Three engines per year rule "no new science" - Mercedes

Formula 1's move to three engines for the full season in 2018 will not require any "new science", says Mercedes' engine chief.

Three engines per year rule "no new science" - Mercedes
Valtteri Bottas, Mercedes AMG F1 W08, Lewis Hamilton, Mercedes AMG F1 W08, Sebastian Vettel, Ferrari SF70H, Daniel Ricciardo, Red Bull Racing RB13, Kimi Raikkonen, Ferrari SF70H, Max Verstappen, Red Bull Racing RB13, the rest of the field at the start of the race
Andy Cowell, Managing Director, Mercedes AMG High Performance Powertrains in the Press Conference
Valtteri Bottas, Mercedes-Benz F1 W08 leads at the start of the race as Kevin Magnussen, Haas F1 Team VF-17 runs wide
Lewis Hamilton, Mercedes AMG F1 W08, Sebastian Vettel, Ferrari SF70H, Daniel Ricciardo, Red Bull Racing RB13, Kimi Raikkonen, Ferrari SF70H at the start
Valtteri Bottas, Mercedes-Benz F1 W08
Valtteri Bottas, Mercedes AMG F1 W08, Lewis Hamilton, Mercedes AMG F1 W08, Sebastian Vettel, Ferrari SF70H, Kimi Raikkonen, Ferrari SF70H, Daniel Ricciardo, Red Bull Racing RB13

This year drivers will incur grid penalties as soon as they use more than three internal combustion engines, MGU-Hs or turbochargers, rather than the previous four.

Andy Cowell, head of the High Performance Powertrains arm that produces the engines Mercedes has used to win the last four F1 titles, said teams should not find the latest change taxing as it simply continues the trend begun with 2004's one-engine-per-weekend rule.

"The move to the three engines means that you need to do seven races with each power unit, rather than five," Cowell told Motorsport.com.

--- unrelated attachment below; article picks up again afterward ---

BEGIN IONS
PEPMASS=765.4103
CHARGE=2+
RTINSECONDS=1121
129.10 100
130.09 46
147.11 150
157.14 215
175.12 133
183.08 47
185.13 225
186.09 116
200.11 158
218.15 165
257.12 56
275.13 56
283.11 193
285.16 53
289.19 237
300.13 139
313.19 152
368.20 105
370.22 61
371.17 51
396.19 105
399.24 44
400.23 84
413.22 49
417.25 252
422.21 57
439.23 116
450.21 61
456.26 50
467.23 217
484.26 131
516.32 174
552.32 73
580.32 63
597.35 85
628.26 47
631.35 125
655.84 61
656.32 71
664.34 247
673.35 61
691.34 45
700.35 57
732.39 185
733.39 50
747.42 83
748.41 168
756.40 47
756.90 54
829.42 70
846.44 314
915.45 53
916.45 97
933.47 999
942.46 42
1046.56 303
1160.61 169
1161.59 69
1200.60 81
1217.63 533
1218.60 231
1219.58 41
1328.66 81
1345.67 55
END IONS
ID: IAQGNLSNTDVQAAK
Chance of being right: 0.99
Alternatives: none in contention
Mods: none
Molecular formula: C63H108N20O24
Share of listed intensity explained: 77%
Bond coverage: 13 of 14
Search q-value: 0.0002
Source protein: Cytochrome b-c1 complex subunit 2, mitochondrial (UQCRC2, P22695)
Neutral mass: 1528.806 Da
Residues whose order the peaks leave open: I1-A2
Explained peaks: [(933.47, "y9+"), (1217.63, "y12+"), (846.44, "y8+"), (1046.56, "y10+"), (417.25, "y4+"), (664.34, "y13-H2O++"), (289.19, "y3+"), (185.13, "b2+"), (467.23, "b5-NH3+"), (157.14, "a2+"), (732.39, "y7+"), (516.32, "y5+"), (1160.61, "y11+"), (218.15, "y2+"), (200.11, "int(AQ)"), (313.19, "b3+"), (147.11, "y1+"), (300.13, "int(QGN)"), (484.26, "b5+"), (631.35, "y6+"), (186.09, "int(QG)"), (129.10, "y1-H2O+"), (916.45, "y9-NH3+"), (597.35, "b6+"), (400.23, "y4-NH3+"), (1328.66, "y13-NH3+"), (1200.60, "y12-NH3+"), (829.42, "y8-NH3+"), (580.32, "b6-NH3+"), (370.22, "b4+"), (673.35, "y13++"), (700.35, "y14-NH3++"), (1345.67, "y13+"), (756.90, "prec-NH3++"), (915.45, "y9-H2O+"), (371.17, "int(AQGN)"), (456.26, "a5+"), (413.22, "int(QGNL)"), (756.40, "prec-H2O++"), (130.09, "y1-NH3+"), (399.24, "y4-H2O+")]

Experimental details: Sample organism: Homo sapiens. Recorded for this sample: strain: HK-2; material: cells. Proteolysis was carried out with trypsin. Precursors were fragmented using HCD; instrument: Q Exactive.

"That's a reasonable step forward but for the last 10 years every single engine engineer has had a progressively increasing life requirement from everything that he or she's been working on, and so it's not a new science, it's just a different number.

"We had qualifying engines when they were permitted but we then said no that's ridiculous to have a qualifying engine and then fit a race engine, it's going to be the same spec of engine throughout a race weekend. That was the first time.

"That's the point where you have to balance off qualifying performance and race durability.

"Then we said it was two race weekends and then we said it's eight engines per driver and then we said it's five power units per driver, because KERS was completely free, and it's all done for cost."

The electronic elements of the power unit will be further restricted, with only two MGU-Ks, control electronics and energy stores allowed per driver in the season.

"It's attention to detail on those bits," said Cowell.

"You will see what's been consumed by the drivers this year - the energy store and the control electronics are the lowest numbers out of all the teams. So that's probably their easiest area to extend the life.

"Often with electrical components, as long as you've not got high-temperature components, they will last so long as the mechanical design of the support of all the electronic components is robust.

"So if you've managed the vibration mounting, then those parts will last a long time."

Cowell is certain the 2018 engines will be at least as powerful as last year's versions despite the increasing lifespan.

"It's what the engineers have completely accustomed to managing and our ambition is always to not compromise our qualifying pace, nor our race pace but not have a DNF or need a grid penalty," he added.